Eleven GOP senators and senators-elect this weekend joined President Donald Trump’s anti-democratic efforts to overturn his election loss, vowing that they would challenge Joe Biden’s victory when Congress meets Wednesday to formally certify it. The group, led by Texas senator Ted Cruz, issued a joint statement on Saturday calling for the creation of an “Electoral Commission” to “conduct an emergency 10-day audit of the election results in the disputed states,” pledging to reject the electors from those states as not “lawfully certified” until that audit was completed, the Washington Post reports. The demand for a last-minute audit, which the senators wrote was necessitated by “deep distrust” among voters about the legitimacy of the election outcome, comes after Trump and his allies failed to prove any widespread fraud in nearly 60 court cases and as all 50 states have certified the election results, “many following postelection audits or hand counts,” according to the New York Times.
This presumably futile effort flies in the face of a warning from the top Senate Republican, Majority Leader Mitch McConnell, who finally recognized Biden’s triumph last month. McConnell privately warned lawmakers against joining some House Republicans in objecting to the election results when Congress meets to ratify it, saying doing so would fail to change the outcome of the race and instead sow division within the party. Senator Josh Hawley (MI) last week became the first Senate Republican to break with McConnell’s guidance, followed on Saturday by the Cruz-led group that includes Senators Ron Johnson (WI), James Lankford (OK), Steve Daines (MT), John Kennedy (LA), Marsha Blackburn (TN), Mike Braun (IN), as well as four newly sworn-in Senators: Cynthia Lummis (WY), Roger Marshall (KS), Bill Hagerty (TN), and Tommy Tuberville (AL).
On Saturday night, Vice President Mike Pence endorsed the GOP challenge, paying lip service to the unsubstantiated election-altering fraud allegations that Trump’s own Justice Department has failed to uncover. The vice president “shares the concerns of millions of Americans about voter fraud and irregularities in the last election,” his chief of staff Marc Short said in a statement, and “welcomes the efforts of members of the House and Senate to use the authority they have under the law to raise objections and bring forward evidence before the Congress and the American people on Jan. 6th,” per the Times. As CNN’s Jake Tapper pointed out, none of the House members just elected, and being sworn in Sunday, are objecting to their own races on the grounds of alleged “fraud.”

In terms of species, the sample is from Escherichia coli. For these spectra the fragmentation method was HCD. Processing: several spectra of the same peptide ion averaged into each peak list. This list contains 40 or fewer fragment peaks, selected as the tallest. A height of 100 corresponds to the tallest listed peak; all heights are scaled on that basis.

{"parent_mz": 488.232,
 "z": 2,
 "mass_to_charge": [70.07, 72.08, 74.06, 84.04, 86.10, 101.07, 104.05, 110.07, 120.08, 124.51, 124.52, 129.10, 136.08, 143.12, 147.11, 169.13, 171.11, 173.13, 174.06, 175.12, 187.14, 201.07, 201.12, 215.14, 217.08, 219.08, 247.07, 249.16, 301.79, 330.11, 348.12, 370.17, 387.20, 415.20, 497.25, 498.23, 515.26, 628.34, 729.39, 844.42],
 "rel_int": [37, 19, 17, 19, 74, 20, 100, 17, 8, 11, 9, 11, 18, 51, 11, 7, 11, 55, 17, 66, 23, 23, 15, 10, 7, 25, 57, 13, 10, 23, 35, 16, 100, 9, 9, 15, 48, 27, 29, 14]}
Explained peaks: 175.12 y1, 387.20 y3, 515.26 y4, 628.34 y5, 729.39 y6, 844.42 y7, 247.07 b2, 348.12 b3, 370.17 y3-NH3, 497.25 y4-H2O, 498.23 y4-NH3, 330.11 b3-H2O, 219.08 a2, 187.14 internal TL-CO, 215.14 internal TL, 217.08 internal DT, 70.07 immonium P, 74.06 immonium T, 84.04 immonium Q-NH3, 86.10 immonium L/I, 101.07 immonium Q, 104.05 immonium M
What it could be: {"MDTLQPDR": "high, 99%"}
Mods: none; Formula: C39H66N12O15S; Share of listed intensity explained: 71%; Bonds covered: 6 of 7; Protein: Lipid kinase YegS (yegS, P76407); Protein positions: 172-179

As president of the Senate, Pence will preside over next week’s joint session in a ceremonial role involving opening and counting Electoral College votes before announcing the outcome. Some of the president’s allies attempted to expand that power by asking a federal judge to give Pence the unilateral authority to choose which electors to count, a suit even the vice president asked the court to reject and that was summarily dismissed on Friday. But even without such expanded power, Pence, following the Cruz group’s announcement, encouraged lawmakers to undermine the integrity of the election results and join in making what would otherwise be a routine session to formalize Biden’s victory into an exercise of democracy-rattling political theater.
Even with the growing band of Republican senators, the effort appears doomed, the Times reports, given the support it needs in both the House, which is controlled by Democrats, and the Senate, where several Republicans have criticized the bid. South Dakota senator John Thune, McConnell’s second-in-command, recently said the attempt would fail in the Senate “like a shot dog.” In their announcement, the group of senators seemingly acknowledged the futility of their last-ditch effort. “We fully expect most if not all Democrats, and perhaps more than a few Republicans, to vote otherwise,” the senators wrote, according to the Times.
But legal experts and congressional officials alike are expressing concern about the broader implications for democracy. “I’m focused on the long-term damage rather than the short-term turbulence,” the Brookings Institution’s William Galston told the Post, which is “the formation of a very large group of people who simply will not accept the legitimacy of Joe Biden as president of the United States or the legitimacy of the processes by which he ascended to the presidency.” That, Galston believes, “is the fundamental danger.”
Several lawmakers sounded alarms this past week over potentially grave repercussions for future elections—especially considering the two senators leading the charge, Cruz and Hawley, are both considered 2024 presidential hopefuls, as is Pence. “The egregious ploy to reject electors may enhance the political ambition of some, but dangerously threatens our Democratic Republic,” Senator Mitt Romney, Republican of Utah, said. “We are experiencing one of the most serious assaults upon our country’s democratic system in American history,” said Senator Angus King, a Maine Independent. And Senator Chris Murphy of Connecticut, a Democrat, warned that Republican senators “don’t have the votes to overthrow democracy this time. But the precedent they set could, sooner than you think.”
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